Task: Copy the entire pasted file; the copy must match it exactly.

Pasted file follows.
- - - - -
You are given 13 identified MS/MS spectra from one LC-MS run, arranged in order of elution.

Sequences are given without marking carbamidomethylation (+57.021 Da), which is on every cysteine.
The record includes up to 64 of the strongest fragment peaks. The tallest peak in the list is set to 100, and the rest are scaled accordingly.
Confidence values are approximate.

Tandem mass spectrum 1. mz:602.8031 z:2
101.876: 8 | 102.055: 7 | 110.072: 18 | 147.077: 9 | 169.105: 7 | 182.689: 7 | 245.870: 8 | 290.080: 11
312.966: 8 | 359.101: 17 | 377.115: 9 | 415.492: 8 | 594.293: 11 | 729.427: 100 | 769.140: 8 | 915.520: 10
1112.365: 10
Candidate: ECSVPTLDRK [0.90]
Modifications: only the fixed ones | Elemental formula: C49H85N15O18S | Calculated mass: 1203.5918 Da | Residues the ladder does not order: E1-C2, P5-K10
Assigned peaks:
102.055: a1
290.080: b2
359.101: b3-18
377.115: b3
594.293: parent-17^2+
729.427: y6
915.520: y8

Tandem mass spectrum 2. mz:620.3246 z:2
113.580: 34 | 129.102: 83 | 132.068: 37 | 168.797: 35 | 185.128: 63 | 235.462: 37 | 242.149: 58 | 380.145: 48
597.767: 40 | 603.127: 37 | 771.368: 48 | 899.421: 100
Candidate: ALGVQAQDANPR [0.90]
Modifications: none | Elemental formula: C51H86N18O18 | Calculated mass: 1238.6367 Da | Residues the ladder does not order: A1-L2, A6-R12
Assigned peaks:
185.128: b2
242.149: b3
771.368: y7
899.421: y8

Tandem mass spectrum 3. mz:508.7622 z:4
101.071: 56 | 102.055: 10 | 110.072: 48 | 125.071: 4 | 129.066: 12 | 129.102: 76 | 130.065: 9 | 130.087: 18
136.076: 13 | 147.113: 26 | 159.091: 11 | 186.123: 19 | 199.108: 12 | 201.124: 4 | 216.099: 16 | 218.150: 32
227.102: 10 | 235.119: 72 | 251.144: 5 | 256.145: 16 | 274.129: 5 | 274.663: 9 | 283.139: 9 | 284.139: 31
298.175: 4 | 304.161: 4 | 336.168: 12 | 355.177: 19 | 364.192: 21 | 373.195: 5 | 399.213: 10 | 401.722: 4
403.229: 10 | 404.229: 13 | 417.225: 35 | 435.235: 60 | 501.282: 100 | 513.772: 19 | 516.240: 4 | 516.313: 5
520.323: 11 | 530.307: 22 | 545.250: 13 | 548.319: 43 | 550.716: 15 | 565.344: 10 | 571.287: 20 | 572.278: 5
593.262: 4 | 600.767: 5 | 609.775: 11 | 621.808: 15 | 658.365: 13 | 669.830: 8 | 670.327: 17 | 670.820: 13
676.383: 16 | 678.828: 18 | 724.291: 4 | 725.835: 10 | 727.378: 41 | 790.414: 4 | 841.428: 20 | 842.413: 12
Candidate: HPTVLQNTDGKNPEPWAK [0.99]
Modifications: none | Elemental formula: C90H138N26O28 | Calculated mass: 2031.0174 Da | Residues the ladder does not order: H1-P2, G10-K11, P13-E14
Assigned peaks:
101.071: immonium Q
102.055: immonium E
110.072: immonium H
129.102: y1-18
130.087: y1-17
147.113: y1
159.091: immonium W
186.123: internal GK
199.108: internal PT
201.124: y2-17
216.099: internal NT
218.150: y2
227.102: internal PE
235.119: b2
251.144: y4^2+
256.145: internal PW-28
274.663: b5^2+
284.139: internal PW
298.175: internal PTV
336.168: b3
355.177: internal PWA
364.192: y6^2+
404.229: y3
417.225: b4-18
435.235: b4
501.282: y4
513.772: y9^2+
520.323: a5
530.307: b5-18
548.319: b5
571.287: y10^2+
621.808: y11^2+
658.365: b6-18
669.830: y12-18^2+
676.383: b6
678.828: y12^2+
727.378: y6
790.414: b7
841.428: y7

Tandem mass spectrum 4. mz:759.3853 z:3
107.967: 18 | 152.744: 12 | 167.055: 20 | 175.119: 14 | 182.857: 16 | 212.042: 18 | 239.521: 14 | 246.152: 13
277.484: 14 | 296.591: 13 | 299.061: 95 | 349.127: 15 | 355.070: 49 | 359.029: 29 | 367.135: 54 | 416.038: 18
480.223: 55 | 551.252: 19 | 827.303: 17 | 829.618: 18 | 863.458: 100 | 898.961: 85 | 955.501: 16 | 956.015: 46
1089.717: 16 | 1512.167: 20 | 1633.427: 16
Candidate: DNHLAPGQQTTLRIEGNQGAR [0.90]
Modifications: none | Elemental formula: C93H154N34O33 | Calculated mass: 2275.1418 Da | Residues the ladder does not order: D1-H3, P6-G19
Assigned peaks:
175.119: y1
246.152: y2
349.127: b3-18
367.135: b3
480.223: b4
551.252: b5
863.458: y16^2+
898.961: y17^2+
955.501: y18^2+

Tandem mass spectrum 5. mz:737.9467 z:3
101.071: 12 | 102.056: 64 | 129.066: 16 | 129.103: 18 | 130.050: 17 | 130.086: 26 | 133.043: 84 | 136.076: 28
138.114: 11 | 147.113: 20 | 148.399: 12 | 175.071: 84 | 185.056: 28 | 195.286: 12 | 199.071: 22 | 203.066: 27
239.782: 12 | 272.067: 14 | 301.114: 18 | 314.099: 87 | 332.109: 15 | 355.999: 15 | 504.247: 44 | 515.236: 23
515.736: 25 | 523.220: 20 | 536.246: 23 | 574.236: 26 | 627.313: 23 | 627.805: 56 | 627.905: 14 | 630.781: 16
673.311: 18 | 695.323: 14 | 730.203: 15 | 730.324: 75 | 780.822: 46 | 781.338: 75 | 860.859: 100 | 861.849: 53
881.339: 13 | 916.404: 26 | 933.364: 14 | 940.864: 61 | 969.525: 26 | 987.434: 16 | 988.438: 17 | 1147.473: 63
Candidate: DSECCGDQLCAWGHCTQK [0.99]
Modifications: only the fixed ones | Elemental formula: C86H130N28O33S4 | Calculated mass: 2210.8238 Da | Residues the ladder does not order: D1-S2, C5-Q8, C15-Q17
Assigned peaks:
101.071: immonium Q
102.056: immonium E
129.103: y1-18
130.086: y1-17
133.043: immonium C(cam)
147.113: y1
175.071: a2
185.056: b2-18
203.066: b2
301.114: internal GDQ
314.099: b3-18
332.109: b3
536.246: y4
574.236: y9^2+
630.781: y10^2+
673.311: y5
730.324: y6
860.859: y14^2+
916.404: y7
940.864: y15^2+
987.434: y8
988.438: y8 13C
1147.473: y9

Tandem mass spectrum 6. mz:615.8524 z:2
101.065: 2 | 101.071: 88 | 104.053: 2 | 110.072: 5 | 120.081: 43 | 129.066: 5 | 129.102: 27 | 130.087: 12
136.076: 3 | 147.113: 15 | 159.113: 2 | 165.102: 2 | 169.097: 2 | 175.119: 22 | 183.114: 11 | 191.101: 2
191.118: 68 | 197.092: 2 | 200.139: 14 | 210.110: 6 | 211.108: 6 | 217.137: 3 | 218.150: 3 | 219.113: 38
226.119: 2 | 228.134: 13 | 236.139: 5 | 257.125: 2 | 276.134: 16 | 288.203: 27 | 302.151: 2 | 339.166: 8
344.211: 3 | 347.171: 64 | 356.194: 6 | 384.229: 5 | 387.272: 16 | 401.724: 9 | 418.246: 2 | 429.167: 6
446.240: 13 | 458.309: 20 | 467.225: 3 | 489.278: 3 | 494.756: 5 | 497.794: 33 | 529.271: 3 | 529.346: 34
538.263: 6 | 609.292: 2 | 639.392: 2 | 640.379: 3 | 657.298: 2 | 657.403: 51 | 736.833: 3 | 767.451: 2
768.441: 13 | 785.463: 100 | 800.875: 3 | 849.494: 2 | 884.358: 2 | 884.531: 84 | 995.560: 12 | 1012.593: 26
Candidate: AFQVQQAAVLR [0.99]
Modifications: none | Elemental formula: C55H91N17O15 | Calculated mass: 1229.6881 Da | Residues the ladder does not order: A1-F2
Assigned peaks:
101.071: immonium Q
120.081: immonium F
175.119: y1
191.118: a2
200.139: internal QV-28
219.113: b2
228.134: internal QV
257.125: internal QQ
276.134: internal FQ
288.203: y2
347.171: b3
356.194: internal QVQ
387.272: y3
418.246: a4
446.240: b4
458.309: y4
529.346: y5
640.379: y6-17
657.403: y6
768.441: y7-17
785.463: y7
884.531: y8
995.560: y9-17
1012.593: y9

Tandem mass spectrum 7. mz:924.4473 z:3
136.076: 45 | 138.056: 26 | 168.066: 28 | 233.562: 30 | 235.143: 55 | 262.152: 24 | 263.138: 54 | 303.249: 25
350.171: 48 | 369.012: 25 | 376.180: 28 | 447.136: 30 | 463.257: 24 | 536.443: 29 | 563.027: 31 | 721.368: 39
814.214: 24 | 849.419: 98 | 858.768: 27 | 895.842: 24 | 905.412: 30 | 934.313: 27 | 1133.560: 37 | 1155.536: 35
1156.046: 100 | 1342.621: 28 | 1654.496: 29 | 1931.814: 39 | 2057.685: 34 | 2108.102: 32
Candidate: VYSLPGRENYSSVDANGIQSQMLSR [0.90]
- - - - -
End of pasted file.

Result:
You are given 13 identified MS/MS spectra from one LC-MS run, arranged in order of elution.

Sequences are given without marking carbamidomethylation (+57.021 Da), which is on every cysteine.
The record includes up to 64 of the strongest fragment peaks. The tallest peak in the list is set to 100, and the rest are scaled accordingly.
Confidence values are approximate.

Tandem mass spectrum 1. mz:602.8031 z:2
101.876: 8 | 102.055: 7 | 110.072: 18 | 147.077: 9 | 169.105: 7 | 182.689: 7 | 245.870: 8 | 290.080: 11
312.966: 8 | 359.101: 17 | 377.115: 9 | 415.492: 8 | 594.293: 11 | 729.427: 100 | 769.140: 8 | 915.520: 10
1112.365: 10
Candidate: ECSVPTLDRK [0.90]
Modifications: only the fixed ones | Elemental formula: C49H85N15O18S | Calculated mass: 1203.5918 Da | Residues the ladder does not order: E1-C2, P5-K10
Assigned peaks:
102.055: a1
290.080: b2
359.101: b3-18
377.115: b3
594.293: parent-17^2+
729.427: y6
915.520: y8

Tandem mass spectrum 2. mz:620.3246 z:2
113.580: 34 | 129.102: 83 | 132.068: 37 | 168.797: 35 | 185.128: 63 | 235.462: 37 | 242.149: 58 | 380.145: 48
597.767: 40 | 603.127: 37 | 771.368: 48 | 899.421: 100
Candidate: ALGVQAQDANPR [0.90]
Modifications: none | Elemental formula: C51H86N18O18 | Calculated mass: 1238.6367 Da | Residues the ladder does not order: A1-L2, A6-R12
Assigned peaks:
185.128: b2
242.149: b3
771.368: y7
899.421: y8

Tandem mass spectrum 3. mz:508.7622 z:4
101.071: 56 | 102.055: 10 | 110.072: 48 | 125.071: 4 | 129.066: 12 | 129.102: 76 | 130.065: 9 | 130.087: 18
136.076: 13 | 147.113: 26 | 159.091: 11 | 186.123: 19 | 199.108: 12 | 201.124: 4 | 216.099: 16 | 218.150: 32
227.102: 10 | 235.119: 72 | 251.144: 5 | 256.145: 16 | 274.129: 5 | 274.663: 9 | 283.139: 9 | 284.139: 31
298.175: 4 | 304.161: 4 | 336.168: 12 | 355.177: 19 | 364.192: 21 | 373.195: 5 | 399.213: 10 | 401.722: 4
403.229: 10 | 404.229: 13 | 417.225: 35 | 435.235: 60 | 501.282: 100 | 513.772: 19 | 516.240: 4 | 516.313: 5
520.323: 11 | 530.307: 22 | 545.250: 13 | 548.319: 43 | 550.716: 15 | 565.344: 10 | 571.287: 20 | 572.278: 5
593.262: 4 | 600.767: 5 | 609.775: 11 | 621.808: 15 | 658.365: 13 | 669.830: 8 | 670.327: 17 | 670.820: 13
676.383: 16 | 678.828: 18 | 724.291: 4 | 725.835: 10 | 727.378: 41 | 790.414: 4 | 841.428: 20 | 842.413: 12
Candidate: HPTVLQNTDGKNPEPWAK [0.99]
Modifications: none | Elemental formula: C90H138N26O28 | Calculated mass: 2031.0174 Da | Residues the ladder does not order: H1-P2, G10-K11, P13-E14
Assigned peaks:
101.071: immonium Q
102.055: immonium E
110.072: immonium H
129.102: y1-18
130.087: y1-17
147.113: y1
159.091: immonium W
186.123: internal GK
199.108: internal PT
201.124: y2-17
216.099: internal NT
218.150: y2
227.102: internal PE
235.119: b2
251.144: y4^2+
256.145: internal PW-28
274.663: b5^2+
284.139: internal PW
298.175: internal PTV
336.168: b3
355.177: internal PWA
364.192: y6^2+
404.229: y3
417.225: b4-18
435.235: b4
501.282: y4
513.772: y9^2+
520.323: a5
530.307: b5-18
548.319: b5
571.287: y10^2+
621.808: y11^2+
658.365: b6-18
669.830: y12-18^2+
676.383: b6
678.828: y12^2+
727.378: y6
790.414: b7
841.428: y7

Tandem mass spectrum 4. mz:759.3853 z:3
107.967: 18 | 152.744: 12 | 167.055: 20 | 175.119: 14 | 182.857: 16 | 212.042: 18 | 239.521: 14 | 246.152: 13
277.484: 14 | 296.591: 13 | 299.061: 95 | 349.127: 15 | 355.070: 49 | 359.029: 29 | 367.135: 54 | 416.038: 18
480.223: 55 | 551.252: 19 | 827.303: 17 | 829.618: 18 | 863.458: 100 | 898.961: 85 | 955.501: 16 | 956.015: 46
1089.717: 16 | 1512.167: 20 | 1633.427: 16
Candidate: DNHLAPGQQTTLRIEGNQGAR [0.90]
Modifications: none | Elemental formula: C93H154N34O33 | Calculated mass: 2275.1418 Da | Residues the ladder does not order: D1-H3, P6-G19
Assigned peaks:
175.119: y1
246.152: y2
349.127: b3-18
367.135: b3
480.223: b4
551.252: b5
863.458: y16^2+
898.961: y17^2+
955.501: y18^2+

Tandem mass spectrum 5. mz:737.9467 z:3
101.071: 12 | 102.056: 64 | 129.066: 16 | 129.103: 18 | 130.050: 17 | 130.086: 26 | 133.043: 84 | 136.076: 28
138.114: 11 | 147.113: 20 | 148.399: 12 | 175.071: 84 | 185.056: 28 | 195.286: 12 | 199.071: 22 | 203.066: 27
239.782: 12 | 272.067: 14 | 301.114: 18 | 314.099: 87 | 332.109: 15 | 355.999: 15 | 504.247: 44 | 515.236: 23
515.736: 25 | 523.220: 20 | 536.246: 23 | 574.236: 26 | 627.313: 23 | 627.805: 56 | 627.905: 14 | 630.781: 16
673.311: 18 | 695.323: 14 | 730.203: 15 | 730.324: 75 | 780.822: 46 | 781.338: 75 | 860.859: 100 | 861.849: 53
881.339: 13 | 916.404: 26 | 933.364: 14 | 940.864: 61 | 969.525: 26 | 987.434: 16 | 988.438: 17 | 1147.473: 63
Candidate: DSECCGDQLCAWGHCTQK [0.99]
Modifications: only the fixed ones | Elemental formula: C86H130N28O33S4 | Calculated mass: 2210.8238 Da | Residues the ladder does not order: D1-S2, C5-Q8, C15-Q17
Assigned peaks:
101.071: immonium Q
102.056: immonium E
129.103: y1-18
130.086: y1-17
133.043: immonium C(cam)
147.113: y1
175.071: a2
185.056: b2-18
203.066: b2
301.114: internal GDQ
314.099: b3-18
332.109: b3
536.246: y4
574.236: y9^2+
630.781: y10^2+
673.311: y5
730.324: y6
860.859: y14^2+
916.404: y7
940.864: y15^2+
987.434: y8
988.438: y8 13C
1147.473: y9

Tandem mass spectrum 6. mz:615.8524 z:2
101.065: 2 | 101.071: 88 | 104.053: 2 | 110.072: 5 | 120.081: 43 | 129.066: 5 | 129.102: 27 | 130.087: 12
136.076: 3 | 147.113: 15 | 159.113: 2 | 165.102: 2 | 169.097: 2 | 175.119: 22 | 183.114: 11 | 191.101: 2
191.118: 68 | 197.092: 2 | 200.139: 14 | 210.110: 6 | 211.108: 6 | 217.137: 3 | 218.150: 3 | 219.113: 38
226.119: 2 | 228.134: 13 | 236.139: 5 | 257.125: 2 | 276.134: 16 | 288.203: 27 | 302.151: 2 | 339.166: 8
344.211: 3 | 347.171: 64 | 356.194: 6 | 384.229: 5 | 387.272: 16 | 401.724: 9 | 418.246: 2 | 429.167: 6
446.240: 13 | 458.309: 20 | 467.225: 3 | 489.278: 3 | 494.756: 5 | 497.794: 33 | 529.271: 3 | 529.346: 34
538.263: 6 | 609.292: 2 | 639.392: 2 | 640.379: 3 | 657.298: 2 | 657.403: 51 | 736.833: 3 | 767.451: 2
768.441: 13 | 785.463: 100 | 800.875: 3 | 849.494: 2 | 884.358: 2 | 884.531: 84 | 995.560: 12 | 1012.593: 26
Candidate: AFQVQQAAVLR [0.99]
Modifications: none | Elemental formula: C55H91N17O15 | Calculated mass: 1229.6881 Da | Residues the ladder does not order: A1-F2
Assigned peaks:
101.071: immonium Q
120.081: immonium F
175.119: y1
191.118: a2
200.139: internal QV-28
219.113: b2
228.134: internal QV
257.125: internal QQ
276.134: internal FQ
288.203: y2
347.171: b3
356.194: internal QVQ
387.272: y3
418.246: a4
446.240: b4
458.309: y4
529.346: y5
640.379: y6-17
657.403: y6
768.441: y7-17
785.463: y7
884.531: y8
995.560: y9-17
1012.593: y9

Tandem mass spectrum 7. mz:924.4473 z:3
136.076: 45 | 138.056: 26 | 168.066: 28 | 233.562: 30 | 235.143: 55 | 262.152: 24 | 263.138: 54 | 303.249: 25
350.171: 48 | 369.012: 25 | 376.180: 28 | 447.136: 30 | 463.257: 24 | 536.443: 29 | 563.027: 31 | 721.368: 39
814.214: 24 | 849.419: 98 | 858.768: 27 | 895.842: 24 | 905.412: 30 | 934.313: 27 | 1133.560: 37 | 1155.536: 35
1156.046: 100 | 1342.621: 28 | 1654.496: 29 | 1931.814: 39 | 2057.685: 34 | 2108.102: 32
Candidate: VYSLPGRENYSSVDANGIQSQMLSR [0.90]